Bottle+Rye, Ground Floor, 404-406 Market Row, London SW9 8LD
Originally published on Palate Magazine's website, here
Bottle+Rye: Disco balls and a whole load of butter
When The Dairy in Clapham closed in 2020, I entered a state of mourning. Its previous owners and enterprising gastro power couple Robin and Sarah Gill are no strangers to new beginnings, having opened The Bermondsey Larder, Sorella and Darby’s. Their latest venture Bottle+Rye in Brixton is an homage to the Parisian café culture of which they’re so fond. Arriving at a teeming little joint with the baked breeze of another summer night gently circulating throughout, this fondness is convincingly realised.
Summer crudités with herb fromage blanc hit the table after an addictive mix of green and kalamata olives and smoked almonds. A fanning of radicchio, white endive, dressed carrot, radish, baby gem and pickled fennel obscures an emollient dollop of fresh cheese, pooled with dill oil and topped with the fronds. The vegetables are virtually unadulterated, a slow wink to the assuredness of the produce here.
Like over-lotioned ex-pats, pairs of fat Cantabrian anchovies laze atop hard-seared sourdough, under little parasols of chervil. An intensely unctuous and brackish experience, it’s a thirst trap forBottle+Rye’sformidable wine list.
The smoked eel brandade spiked with pink fir crisps, all draped with Provençal herbs, is a perpetual delight. Chunks of the eel are everywhere in this heap of starchy textures, liberally anointed with quality olive oil.
The skins from the potatoes used for the brandade are kept, spooled and sat on a mixture of lamb’s tongue and onion that compete over who can hold their shape. The flavour profile is shepherd’s pie that’s undergone a total makeover; burnished up top and absolutely sodden with a stock of considerable depth beneath, this lamb’s tongue boulangère puts me on mute – it’s stunning.
A hulking pig’s head terrine – muscular but supple – arrives capped with a little salad of parsley, pickled shallot, cornichons and capers popping with mustard seed, ensconced in a deeply flavoursome jelly. It’s every bit as strapping as it is delicate.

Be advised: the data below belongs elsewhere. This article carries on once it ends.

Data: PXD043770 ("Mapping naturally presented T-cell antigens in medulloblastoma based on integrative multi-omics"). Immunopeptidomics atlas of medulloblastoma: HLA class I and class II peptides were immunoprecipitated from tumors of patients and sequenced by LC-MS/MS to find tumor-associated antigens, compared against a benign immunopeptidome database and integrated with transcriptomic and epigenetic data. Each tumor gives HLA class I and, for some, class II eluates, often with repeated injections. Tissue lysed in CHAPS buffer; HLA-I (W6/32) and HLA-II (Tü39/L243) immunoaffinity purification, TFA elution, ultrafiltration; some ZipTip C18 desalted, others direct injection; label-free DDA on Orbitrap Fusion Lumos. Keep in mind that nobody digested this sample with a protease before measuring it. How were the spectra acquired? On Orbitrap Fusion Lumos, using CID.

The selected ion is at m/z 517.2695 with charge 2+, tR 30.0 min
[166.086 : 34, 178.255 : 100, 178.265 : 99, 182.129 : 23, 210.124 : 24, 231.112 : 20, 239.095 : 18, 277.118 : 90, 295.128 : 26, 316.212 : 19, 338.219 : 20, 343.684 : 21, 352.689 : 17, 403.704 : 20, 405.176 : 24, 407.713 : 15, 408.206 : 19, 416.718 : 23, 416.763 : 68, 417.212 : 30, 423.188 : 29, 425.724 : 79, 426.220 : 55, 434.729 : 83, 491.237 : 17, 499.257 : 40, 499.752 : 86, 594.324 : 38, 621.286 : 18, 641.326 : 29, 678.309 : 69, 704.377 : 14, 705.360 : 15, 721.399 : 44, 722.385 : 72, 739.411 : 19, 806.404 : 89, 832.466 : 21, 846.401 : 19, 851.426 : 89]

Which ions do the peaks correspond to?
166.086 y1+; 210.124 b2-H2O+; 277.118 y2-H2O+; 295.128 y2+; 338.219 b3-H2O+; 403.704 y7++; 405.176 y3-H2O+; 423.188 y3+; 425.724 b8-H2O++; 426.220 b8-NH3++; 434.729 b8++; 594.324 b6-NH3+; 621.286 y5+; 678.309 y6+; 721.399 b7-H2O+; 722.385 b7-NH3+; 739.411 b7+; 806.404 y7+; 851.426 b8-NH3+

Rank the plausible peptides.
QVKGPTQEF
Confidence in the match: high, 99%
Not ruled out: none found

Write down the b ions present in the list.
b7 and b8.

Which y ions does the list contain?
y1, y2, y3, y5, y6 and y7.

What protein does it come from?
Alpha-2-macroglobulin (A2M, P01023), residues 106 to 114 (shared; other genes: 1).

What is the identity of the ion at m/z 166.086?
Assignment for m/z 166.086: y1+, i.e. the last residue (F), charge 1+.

Twice-cured trout pastrami flecked with pepper, under planks of pickled carrot, fennel and a bit more chervil has the table nodding with approving hums. Subtle in its seasoning but pliant with glistening fat, it’s a quality piece of fish that eats surprisingly like sashimi.
Ordinarily, salad tomatoes aren’t even the very last thing you’d put in a salad – they’re only just fit for slinging at someone on their way to the stocks. Not here, mes amis. Resplendent in their utter simplicity along with the garnish found on the terrine are surgically sliced rounds of Marinda tomato that could both slake a thirst and quell an appetite.
The vichyssoise that follows is nothing short of liquefied silk. Blotted with streaks of more dill oil, bobbing with fromage blanc and despite the removal of the oyster tartare due to a fellow diner’s needs, it’s a superb dish regardless – moreishly fine, elegant and yet hearty in all its chill.
The salad of blanched green beans with a hazelnut praline, dressed with a light vinaigrette, can complement any other dish on the menu. A juicy crunch interspersed with a toasty caramelised rubble, it’s a great interplay between comfort and refreshment.
The bavette flaunts a rich bark with a blushed interior. It’s a fine cut, cooked with affection. A snappily-dressed watercress salad is upstaged by a small bucket of righteously crisp frites speckled with garlic salt and boasting an exterior akin to membrane-thin sugar glass.
A place that offers a single dessert denotes a certain confidence. Their choux éclair is absolutely bulging with fig leaf crème pâtissière piped to surround a core of gooseberry compote, topped with a fig leaf cream that’s dusted with the dehydrated leaf. All components are so light but together become something so much greater than the sum of its parts.
Although yet another thoughtful restaurant in all aspects from the Gills, Bottle+Rye doesn’t take itself too seriously; a disco ball overhead comes alive at dusk, swirling circles around the walls as if The Mysterons did ABBA. This tongue-in-cheek irreverence is emblematic of Robin and Sarah’s approach to classic French cooking, underpinned by a serious commitment to minimising waste and, to be Frank, it works